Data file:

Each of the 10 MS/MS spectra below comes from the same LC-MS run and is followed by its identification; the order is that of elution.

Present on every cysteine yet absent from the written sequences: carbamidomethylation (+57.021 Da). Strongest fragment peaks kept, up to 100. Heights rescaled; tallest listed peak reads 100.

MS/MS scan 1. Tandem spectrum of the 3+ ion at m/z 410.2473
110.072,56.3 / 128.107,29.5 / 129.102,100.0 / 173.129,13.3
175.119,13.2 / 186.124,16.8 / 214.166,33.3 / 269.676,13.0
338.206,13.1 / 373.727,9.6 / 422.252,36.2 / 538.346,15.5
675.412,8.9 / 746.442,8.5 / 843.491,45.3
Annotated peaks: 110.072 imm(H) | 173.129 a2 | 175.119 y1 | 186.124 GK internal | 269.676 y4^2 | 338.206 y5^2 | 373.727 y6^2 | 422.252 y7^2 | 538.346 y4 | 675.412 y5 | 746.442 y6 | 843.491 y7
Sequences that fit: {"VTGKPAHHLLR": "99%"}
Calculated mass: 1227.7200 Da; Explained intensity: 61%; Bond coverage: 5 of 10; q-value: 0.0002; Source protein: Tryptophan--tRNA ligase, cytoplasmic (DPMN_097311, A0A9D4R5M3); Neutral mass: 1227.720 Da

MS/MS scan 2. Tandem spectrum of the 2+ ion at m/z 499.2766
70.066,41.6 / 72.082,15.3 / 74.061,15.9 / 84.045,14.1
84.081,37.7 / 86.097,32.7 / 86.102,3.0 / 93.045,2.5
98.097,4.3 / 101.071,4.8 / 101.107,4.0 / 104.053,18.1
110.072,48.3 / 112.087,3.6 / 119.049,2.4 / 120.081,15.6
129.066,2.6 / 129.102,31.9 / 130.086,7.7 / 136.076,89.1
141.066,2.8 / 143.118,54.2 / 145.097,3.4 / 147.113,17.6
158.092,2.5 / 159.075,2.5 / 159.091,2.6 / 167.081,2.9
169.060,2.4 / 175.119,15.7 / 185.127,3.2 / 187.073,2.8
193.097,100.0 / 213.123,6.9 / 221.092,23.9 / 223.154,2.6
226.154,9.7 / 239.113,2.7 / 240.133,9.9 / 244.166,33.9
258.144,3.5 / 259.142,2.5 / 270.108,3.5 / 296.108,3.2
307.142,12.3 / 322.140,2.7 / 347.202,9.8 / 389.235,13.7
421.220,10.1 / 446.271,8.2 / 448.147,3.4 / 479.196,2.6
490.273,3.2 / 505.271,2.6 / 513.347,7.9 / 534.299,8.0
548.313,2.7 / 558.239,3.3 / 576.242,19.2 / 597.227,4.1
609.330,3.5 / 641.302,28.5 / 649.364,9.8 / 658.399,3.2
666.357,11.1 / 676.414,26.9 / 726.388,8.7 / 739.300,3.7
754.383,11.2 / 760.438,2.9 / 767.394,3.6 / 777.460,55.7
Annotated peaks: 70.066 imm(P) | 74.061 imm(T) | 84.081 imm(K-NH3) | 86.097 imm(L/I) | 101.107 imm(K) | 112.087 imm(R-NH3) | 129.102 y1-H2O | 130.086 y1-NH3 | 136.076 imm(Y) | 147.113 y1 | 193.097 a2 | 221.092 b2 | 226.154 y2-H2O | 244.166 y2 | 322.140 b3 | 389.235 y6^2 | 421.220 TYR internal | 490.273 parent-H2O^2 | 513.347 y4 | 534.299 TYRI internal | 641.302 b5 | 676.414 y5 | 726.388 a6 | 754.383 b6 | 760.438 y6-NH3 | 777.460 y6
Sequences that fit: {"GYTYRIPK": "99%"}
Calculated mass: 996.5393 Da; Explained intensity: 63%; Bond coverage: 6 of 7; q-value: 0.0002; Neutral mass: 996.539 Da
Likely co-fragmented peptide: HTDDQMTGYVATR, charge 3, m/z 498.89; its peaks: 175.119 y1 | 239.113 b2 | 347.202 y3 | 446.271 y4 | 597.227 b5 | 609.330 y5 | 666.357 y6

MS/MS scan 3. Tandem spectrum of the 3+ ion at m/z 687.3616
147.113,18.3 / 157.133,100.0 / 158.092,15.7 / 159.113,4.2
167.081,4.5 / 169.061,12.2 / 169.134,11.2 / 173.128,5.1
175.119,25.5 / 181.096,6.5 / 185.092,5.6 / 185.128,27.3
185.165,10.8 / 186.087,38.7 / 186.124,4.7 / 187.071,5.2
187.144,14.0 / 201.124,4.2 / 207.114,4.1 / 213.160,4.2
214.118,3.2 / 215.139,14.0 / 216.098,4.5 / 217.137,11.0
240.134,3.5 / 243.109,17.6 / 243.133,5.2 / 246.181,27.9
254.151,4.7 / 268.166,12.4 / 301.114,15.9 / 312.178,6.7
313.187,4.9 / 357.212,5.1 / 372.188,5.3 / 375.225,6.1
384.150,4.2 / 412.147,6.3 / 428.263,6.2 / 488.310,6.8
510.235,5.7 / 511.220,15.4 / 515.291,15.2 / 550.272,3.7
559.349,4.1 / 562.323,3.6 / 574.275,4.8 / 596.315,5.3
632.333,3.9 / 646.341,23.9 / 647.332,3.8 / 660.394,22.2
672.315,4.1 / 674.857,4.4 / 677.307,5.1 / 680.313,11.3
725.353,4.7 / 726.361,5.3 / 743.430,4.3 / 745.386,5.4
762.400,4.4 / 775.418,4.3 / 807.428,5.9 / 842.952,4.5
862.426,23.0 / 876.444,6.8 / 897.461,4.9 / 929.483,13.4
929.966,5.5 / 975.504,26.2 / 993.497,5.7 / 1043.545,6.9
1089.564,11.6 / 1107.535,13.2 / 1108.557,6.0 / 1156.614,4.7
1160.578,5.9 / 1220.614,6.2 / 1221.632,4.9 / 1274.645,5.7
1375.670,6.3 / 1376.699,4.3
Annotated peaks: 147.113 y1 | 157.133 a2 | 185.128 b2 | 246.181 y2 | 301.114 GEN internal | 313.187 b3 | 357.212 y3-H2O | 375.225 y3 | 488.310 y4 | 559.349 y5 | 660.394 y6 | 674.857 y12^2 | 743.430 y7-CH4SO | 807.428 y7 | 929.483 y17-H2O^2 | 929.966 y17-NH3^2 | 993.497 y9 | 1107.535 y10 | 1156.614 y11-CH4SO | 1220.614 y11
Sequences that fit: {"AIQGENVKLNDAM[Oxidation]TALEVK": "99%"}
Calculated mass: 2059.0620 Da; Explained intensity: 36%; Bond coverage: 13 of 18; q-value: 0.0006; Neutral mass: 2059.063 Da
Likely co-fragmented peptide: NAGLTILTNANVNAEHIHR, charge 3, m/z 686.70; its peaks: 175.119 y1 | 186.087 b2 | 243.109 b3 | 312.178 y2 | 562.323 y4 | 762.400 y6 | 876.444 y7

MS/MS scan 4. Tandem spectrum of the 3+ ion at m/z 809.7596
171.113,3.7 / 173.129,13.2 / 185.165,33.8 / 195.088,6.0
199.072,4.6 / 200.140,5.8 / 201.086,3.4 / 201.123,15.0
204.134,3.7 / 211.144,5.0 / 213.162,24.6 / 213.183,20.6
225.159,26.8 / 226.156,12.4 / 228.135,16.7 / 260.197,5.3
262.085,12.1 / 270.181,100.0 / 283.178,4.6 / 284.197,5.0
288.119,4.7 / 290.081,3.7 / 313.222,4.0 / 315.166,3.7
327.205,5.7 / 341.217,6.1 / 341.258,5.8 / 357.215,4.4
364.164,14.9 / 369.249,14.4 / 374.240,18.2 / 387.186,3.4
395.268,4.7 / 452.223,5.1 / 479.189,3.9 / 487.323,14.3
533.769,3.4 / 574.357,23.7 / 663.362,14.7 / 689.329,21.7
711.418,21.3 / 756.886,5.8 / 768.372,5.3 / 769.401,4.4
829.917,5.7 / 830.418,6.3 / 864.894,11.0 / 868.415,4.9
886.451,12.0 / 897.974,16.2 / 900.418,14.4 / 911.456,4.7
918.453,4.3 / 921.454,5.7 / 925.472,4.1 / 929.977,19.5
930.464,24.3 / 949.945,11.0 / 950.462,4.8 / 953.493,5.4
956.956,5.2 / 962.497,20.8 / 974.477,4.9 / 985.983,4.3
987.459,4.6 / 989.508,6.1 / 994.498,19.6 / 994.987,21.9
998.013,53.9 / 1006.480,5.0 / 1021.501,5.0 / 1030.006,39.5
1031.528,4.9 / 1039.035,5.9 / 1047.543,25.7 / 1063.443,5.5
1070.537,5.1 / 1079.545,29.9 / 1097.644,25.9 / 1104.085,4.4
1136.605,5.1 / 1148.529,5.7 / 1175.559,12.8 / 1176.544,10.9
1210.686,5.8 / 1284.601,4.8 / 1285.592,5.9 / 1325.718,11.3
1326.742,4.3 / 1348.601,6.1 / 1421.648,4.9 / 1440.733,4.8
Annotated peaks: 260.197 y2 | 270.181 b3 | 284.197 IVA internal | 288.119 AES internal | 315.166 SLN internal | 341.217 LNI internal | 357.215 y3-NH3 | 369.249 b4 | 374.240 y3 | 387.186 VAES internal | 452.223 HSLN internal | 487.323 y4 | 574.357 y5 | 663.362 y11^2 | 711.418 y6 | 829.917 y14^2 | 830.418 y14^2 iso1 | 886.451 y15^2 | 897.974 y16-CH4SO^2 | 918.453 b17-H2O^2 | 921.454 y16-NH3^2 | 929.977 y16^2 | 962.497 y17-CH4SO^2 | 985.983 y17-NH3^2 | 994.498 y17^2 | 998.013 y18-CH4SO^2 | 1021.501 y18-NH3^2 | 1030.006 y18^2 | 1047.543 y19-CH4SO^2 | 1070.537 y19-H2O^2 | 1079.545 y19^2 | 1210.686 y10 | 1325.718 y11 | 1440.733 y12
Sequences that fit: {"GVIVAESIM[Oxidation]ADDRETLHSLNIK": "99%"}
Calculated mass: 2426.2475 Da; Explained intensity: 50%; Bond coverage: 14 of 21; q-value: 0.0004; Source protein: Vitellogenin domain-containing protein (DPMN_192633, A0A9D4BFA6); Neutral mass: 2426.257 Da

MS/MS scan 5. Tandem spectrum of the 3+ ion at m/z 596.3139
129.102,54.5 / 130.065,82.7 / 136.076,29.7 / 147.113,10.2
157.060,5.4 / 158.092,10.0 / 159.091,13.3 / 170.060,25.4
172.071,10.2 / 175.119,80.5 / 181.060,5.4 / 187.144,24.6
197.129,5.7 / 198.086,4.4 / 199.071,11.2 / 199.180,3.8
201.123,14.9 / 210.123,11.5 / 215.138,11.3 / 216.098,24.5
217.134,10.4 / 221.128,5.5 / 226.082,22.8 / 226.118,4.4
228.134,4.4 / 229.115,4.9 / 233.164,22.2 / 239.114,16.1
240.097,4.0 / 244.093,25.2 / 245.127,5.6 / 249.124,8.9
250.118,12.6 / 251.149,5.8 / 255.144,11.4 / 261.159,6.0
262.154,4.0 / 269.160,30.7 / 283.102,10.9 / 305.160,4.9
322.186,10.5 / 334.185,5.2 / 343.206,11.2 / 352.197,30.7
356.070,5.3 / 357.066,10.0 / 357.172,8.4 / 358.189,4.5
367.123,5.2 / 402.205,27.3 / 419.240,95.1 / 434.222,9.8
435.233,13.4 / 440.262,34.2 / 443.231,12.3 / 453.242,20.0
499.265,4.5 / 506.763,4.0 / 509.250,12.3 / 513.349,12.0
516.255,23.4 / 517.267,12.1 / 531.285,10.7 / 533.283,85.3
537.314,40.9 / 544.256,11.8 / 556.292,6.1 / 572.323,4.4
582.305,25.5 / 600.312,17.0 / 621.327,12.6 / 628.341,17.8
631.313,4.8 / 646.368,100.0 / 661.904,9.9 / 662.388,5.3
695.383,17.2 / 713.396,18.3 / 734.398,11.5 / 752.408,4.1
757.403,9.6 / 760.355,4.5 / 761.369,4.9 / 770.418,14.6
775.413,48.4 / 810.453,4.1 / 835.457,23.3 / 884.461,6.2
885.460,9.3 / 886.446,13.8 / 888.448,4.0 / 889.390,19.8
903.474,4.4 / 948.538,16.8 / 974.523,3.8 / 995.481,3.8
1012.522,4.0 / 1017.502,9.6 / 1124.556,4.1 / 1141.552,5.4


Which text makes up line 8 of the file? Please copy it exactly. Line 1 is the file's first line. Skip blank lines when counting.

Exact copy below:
Annotated peaks: 110.072 imm(H) | 173.129 a2 | 175.119 y1 | 186.124 GK internal | 269.676 y4^2 | 338.206 y5^2 | 373.727 y6^2 | 422.252 y7^2 | 538.346 y4 | 675.412 y5 | 746.442 y6 | 843.491 y7